Jump to content

PubMed RSS Feed - -Oral isotretinoin for the treatment of dermatologic conditions other than acne: a systematic review and discussion of future directions.


Recommended Posts

  • Root Admin
Icon for Springer Related Articles

Oral isotretinoin for the treatment of dermatologic conditions other than acne: a systematic review and discussion of future directions.

Arch Dermatol Res. 2020 Nov 05;:

Authors: Chu S, Michelle L, Ekelem C, Sung CT, Rojek N, Mesinkovska NA

Abstract
While isotretinoin has been the gold-standard of therapy for severe acne since its approval in 1982, its anti-inflammatory properties makes it a potentially applicable and versatile therapy for a wide variety of dermatologic conditions yet to be explored. This systematic review comprehensively recounts the success of oral isotretinoin in non-acne cutaneous diseases and provide insight into future directions of isotretinoin utility. A systematic literature review was performed using PubMed. Search terms included "isotretinoin" OR "accutane" AND "skin" OR "dermatology" OR "hair" OR "nails" OR "rosacea" OR "psoriasis" OR "pityriasis rubra pilaris" OR "condyloma acuminata" OR "granuloma annulare" OR "darier's disease" OR "non-melanoma skin cancer" OR "frontal fibrosing alopecia" OR "cutaneous lupus erythematosus" OR "hidradenitis suppurativa" OR "photodamaged skin" OR "skin aging" OR "wart" OR "flat warts" OR "plane warts" OR "lichen planus" OR "dissecting cellulitis" OR "folliculitis decalvans" OR "sebaceous hyperplasia" OR "cutaneous t-cell lymphoma" OR "mycosis fungoides." A total of 169 studies discuss the use of oral isotretinoin for 16 non-acne dermatologic conditions, the most common being non-melanoma skin cancers (0.2-8.2 mg/kg/day), cutaneous T-cell lymphomas (0.5-2 mg/kg/day), and rosacea (0.22-1 mg/kg/day). Inflammatory conditions such as rosacea, granuloma annulare, and hidradenitis suppurativa benefit from lower oral isotretinoin dosage of 0.3-1 mg/kg/day, whereas, hyperkeratotic diseases such as psoriasis and pityriasis rubra pilaris, consistently respond better to higher dosages of up to 2-4 mg/kg/day for lesion clearance. Recurrence of disease following discontinuation of isotretinoin have been reported for rosacea, psoriasis, granuloma annulare, Darier's disease, dissecting cellulitis, and non-melanoma skin cancers. Disease exacerbation was reported in some patients with hidradenitis suppurativa. Off-label isotretinoin is an effective treatment choice for dermatological conditions beyond acne. Further prospective, randomized human trials are needed to clarify when and how to prescribe off-label isotretinoin for maximum efficacy and safety.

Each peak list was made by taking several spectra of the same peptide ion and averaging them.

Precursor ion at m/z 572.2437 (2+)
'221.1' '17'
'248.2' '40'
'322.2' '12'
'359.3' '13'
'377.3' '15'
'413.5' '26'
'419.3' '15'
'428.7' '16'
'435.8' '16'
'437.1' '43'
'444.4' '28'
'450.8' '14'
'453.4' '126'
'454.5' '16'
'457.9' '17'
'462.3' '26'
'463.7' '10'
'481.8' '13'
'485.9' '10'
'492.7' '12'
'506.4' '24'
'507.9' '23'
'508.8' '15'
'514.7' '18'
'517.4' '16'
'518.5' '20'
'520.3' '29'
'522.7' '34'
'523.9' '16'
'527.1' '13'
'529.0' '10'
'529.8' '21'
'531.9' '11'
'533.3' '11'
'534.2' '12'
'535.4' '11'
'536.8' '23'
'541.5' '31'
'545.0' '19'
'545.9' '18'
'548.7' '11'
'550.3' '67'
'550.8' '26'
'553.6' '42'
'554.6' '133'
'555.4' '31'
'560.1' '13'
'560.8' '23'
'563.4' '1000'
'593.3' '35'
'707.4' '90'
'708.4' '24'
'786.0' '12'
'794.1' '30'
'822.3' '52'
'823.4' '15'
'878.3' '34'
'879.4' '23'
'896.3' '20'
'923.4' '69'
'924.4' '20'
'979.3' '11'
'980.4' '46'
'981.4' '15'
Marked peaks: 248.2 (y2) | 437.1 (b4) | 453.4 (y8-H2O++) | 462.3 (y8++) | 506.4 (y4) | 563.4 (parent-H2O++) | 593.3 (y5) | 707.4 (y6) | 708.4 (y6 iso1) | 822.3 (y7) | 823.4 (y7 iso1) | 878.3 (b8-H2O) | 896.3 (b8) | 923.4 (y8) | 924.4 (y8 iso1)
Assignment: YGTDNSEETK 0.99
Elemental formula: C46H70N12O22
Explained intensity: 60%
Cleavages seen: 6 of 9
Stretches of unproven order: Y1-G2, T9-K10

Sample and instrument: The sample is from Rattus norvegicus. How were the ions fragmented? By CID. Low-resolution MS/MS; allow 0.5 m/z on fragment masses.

PMID: 33151346 [PubMed - as supplied by publisher]

{url} = URL to article

More Information on Low Dose Isotretinoin for Rosacea

Link to post
Share on other sites

Join the conversation

You can post now and register later. If you have an account, sign in now to post with your account.
Note: Your post will require moderator approval before it will be visible.

Guest
Reply to this topic...

×   Pasted as rich text.   Paste as plain text instead

  Only 75 emoji are allowed.

×   Your link has been automatically embedded.   Display as a link instead

×   Your previous content has been restored.   Clear editor

×   You cannot paste images directly. Upload or insert images from URL.

×
×
  • Create New...